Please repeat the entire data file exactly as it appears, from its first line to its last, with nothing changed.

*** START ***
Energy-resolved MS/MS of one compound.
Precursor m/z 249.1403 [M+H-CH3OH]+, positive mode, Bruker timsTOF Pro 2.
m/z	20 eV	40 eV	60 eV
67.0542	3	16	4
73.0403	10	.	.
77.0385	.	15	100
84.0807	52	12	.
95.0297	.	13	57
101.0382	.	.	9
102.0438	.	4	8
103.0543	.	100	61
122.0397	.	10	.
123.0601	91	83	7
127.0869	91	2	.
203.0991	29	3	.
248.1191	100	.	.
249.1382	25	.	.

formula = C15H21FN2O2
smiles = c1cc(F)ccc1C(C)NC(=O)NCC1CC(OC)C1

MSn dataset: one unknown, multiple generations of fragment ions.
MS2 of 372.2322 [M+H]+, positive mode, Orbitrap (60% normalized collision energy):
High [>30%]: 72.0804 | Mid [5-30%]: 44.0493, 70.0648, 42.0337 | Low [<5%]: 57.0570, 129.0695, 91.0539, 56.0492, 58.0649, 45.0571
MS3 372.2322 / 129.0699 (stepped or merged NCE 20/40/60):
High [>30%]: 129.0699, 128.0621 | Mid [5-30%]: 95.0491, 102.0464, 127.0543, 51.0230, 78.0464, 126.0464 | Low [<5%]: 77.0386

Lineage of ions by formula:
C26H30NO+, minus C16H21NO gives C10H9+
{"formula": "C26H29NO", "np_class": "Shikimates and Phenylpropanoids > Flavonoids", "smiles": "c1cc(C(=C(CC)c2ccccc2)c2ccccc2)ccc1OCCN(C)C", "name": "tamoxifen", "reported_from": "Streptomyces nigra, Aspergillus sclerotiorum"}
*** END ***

Energy-resolved MS/MS of one compound.
Precursor m/z 249.1403 [M+H-CH3OH]+, positive mode, Bruker timsTOF Pro 2.
m/z	20 eV	40 eV	60 eV
67.0542	3	16	4
73.0403	10	.	.
77.0385	.	15	100
84.0807	52	12	.
95.0297	.	13	57
101.0382	.	.	9
102.0438	.	4	8
103.0543	.	100	61
122.0397	.	10	.
123.0601	91	83	7
127.0869	91	2	.
203.0991	29	3	.
248.1191	100	.	.
249.1382	25	.	.

formula = C15H21FN2O2
smiles = c1cc(F)ccc1C(C)NC(=O)NCC1CC(OC)C1

MSn dataset: one unknown, multiple generations of fragment ions.
MS2 of 372.2322 [M+H]+, positive mode, Orbitrap (60% normalized collision energy):
High [>30%]: 72.0804 | Mid [5-30%]: 44.0493, 70.0648, 42.0337 | Low [<5%]: 57.0570, 129.0695, 91.0539, 56.0492, 58.0649, 45.0571
MS3 372.2322 / 129.0699 (stepped or merged NCE 20/40/60):
High [>30%]: 129.0699, 128.0621 | Mid [5-30%]: 95.0491, 102.0464, 127.0543, 51.0230, 78.0464, 126.0464 | Low [<5%]: 77.0386

Lineage of ions by formula:
C26H30NO+, minus C16H21NO gives C10H9+
{"formula": "C26H29NO", "np_class": "Shikimates and Phenylpropanoids > Flavonoids", "smiles": "c1cc(C(=C(CC)c2ccccc2)c2ccccc2)ccc1OCCN(C)C", "name": "tamoxifen", "reported_from": "Streptomyces nigra, Aspergillus sclerotiorum"}